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Monthly Economic Indicators

Executive Summary

  • The outlook for both the world economy and the New Zealand economy continued to deteriorate in February
  • Domestic demand weakened in the December quarter with a fall in retail sales volumes and an increase in unemployment
  • There are pressures on both households and firms, with indicators of consumer and business confidence continuing to fall in February
  • Both advanced and emerging economies face deteriorating conditions and global growth forecasts are scaled back again

The economy continues to show typical signs of a downturn, with labour markets following declines in other economic indicators. The unemployment rate increased to 4.6% in the December quarter, as more people joined the labour force and labour demand fell. Surveys showing that employment intentions by firms are at or near record lows across many sectors indicate that the unemployment rate is likely to increase further.

Firms have been under pressure from high labour and non-labour costs, as well as weak demand. According to the National Bank Business Outlook survey, business confidence levels and investment intentions decreased further. This month’s special topic examines the outlook for business investment. As firms face challenges from weak domestic and international demand, inflation pressures decline further.

Retail sales volumes fell further in the December quarter. Weakness in labour markets and a declining housing market increase uncertainty in household budgets, leading households to be more cautious and try to reduce debt. Early data for January such as higher food prices and weak electronic card transactions suggest a weak start to consumer spending in the March quarter.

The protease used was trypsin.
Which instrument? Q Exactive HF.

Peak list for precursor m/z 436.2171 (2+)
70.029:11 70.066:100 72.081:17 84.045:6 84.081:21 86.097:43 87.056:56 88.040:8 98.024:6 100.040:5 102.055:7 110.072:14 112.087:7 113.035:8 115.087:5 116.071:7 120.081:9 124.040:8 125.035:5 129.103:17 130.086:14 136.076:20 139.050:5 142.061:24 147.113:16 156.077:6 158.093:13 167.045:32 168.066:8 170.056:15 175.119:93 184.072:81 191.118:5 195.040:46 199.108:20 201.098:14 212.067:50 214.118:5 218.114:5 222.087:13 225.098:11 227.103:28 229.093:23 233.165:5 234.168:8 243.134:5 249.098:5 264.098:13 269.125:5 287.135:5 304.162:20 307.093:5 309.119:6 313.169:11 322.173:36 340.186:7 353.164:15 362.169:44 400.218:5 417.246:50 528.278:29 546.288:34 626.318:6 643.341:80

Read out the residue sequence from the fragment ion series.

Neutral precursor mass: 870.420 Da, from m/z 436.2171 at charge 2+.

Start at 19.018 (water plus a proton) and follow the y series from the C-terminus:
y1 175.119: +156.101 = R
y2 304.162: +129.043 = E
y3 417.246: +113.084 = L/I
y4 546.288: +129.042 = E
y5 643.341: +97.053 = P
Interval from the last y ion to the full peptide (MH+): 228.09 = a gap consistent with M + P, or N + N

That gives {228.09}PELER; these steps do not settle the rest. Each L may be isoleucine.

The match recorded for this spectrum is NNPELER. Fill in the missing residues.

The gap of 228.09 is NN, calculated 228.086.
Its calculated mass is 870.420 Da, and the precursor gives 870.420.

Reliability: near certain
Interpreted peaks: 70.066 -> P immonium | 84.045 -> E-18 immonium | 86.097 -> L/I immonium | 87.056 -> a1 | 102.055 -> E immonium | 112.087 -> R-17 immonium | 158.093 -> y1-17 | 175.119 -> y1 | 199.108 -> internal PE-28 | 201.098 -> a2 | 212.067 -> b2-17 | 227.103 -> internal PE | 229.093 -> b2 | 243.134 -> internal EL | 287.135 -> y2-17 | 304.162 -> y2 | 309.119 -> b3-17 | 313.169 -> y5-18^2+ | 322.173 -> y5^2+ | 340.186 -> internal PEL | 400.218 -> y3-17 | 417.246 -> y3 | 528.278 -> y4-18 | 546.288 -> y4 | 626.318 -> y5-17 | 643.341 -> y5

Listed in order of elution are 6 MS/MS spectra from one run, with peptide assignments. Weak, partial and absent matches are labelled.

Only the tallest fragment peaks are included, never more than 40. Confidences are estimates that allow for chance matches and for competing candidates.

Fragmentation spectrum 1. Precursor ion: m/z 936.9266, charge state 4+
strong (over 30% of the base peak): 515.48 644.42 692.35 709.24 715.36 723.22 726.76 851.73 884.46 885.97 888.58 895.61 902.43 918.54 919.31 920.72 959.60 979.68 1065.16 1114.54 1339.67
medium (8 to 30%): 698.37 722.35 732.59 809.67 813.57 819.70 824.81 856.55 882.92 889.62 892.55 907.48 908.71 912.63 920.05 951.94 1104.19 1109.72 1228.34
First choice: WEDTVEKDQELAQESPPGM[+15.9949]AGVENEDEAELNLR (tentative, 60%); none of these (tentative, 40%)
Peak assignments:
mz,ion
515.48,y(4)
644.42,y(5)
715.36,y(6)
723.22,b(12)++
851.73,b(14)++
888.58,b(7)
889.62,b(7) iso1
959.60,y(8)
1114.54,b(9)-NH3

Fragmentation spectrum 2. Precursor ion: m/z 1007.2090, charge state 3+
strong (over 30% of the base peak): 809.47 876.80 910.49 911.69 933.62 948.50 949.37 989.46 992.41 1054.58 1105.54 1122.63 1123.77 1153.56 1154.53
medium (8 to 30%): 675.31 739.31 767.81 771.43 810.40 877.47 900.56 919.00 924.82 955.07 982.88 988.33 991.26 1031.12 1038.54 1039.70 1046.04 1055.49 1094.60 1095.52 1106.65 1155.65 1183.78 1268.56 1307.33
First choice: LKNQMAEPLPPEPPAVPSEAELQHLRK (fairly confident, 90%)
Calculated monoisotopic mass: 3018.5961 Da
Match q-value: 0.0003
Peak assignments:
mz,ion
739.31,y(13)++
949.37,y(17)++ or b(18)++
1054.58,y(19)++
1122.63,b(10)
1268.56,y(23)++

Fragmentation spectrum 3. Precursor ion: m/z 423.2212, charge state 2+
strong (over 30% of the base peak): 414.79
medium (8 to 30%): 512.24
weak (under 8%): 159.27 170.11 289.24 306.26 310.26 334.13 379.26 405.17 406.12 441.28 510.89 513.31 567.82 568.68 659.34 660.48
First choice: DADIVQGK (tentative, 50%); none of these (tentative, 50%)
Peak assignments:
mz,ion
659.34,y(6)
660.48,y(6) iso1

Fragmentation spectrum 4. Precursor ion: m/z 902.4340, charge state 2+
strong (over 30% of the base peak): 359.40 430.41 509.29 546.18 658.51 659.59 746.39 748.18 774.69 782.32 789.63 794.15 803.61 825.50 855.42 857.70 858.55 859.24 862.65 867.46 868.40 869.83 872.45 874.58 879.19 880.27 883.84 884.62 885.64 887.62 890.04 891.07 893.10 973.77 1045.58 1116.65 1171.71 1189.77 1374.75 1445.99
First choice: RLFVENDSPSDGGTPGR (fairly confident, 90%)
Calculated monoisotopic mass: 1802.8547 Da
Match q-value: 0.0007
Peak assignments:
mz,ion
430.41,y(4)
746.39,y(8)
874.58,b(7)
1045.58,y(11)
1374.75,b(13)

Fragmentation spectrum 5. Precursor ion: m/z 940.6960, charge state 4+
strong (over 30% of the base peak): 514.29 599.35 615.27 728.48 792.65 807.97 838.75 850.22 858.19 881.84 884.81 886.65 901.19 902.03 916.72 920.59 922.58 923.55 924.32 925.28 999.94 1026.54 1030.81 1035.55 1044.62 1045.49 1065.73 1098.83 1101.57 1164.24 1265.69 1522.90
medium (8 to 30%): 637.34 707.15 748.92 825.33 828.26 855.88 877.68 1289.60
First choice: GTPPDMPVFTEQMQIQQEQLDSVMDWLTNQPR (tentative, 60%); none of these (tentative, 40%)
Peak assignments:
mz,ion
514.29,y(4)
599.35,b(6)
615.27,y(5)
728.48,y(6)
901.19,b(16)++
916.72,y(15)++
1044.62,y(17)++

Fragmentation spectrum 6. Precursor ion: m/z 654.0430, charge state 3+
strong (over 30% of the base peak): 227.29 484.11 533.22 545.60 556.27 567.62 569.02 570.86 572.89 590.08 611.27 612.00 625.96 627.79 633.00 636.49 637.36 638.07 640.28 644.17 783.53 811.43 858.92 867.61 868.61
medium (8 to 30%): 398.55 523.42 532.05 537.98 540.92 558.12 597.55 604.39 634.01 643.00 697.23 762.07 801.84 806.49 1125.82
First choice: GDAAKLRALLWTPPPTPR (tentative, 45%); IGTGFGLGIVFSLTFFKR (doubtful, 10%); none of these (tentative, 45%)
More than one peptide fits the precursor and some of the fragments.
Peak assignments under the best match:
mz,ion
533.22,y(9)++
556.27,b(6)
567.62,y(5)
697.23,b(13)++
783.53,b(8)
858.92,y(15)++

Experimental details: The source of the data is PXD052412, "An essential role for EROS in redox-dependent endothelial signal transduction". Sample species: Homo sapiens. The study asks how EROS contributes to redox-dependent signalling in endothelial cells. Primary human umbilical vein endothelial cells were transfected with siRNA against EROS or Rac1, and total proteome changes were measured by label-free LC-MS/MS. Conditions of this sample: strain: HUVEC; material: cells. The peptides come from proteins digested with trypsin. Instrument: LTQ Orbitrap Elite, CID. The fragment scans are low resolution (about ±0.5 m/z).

The slowdown in domestic demand was also evident in recent developments in the housing sector. House sales in January fell further, while the number of building consents also declined, implying residential investment will be lower.

Since the December Update was prepared, there has been a sharp downturn in the international outlook, including the growth of New Zealand’s trading partners. They are now expected in February Consensus forecasts to contract by 0.9% in 2009 and grow by only 2.2% in 2010 – down from growth of 0.7% and 3.3% in December 2008 Consensus forecasts.

Risks have increased that economic growth will be below Treasury’s downside scenario in the December Update in both 2009 and 2010. The December Update downside forecasts were for real GDP to shrink 0.2% in 2009 and 0.3% in 2010 (March years). There is a wide range of possible outcomes for growth at this time, with large uncertainty surrounding both domestic and international economic conditions.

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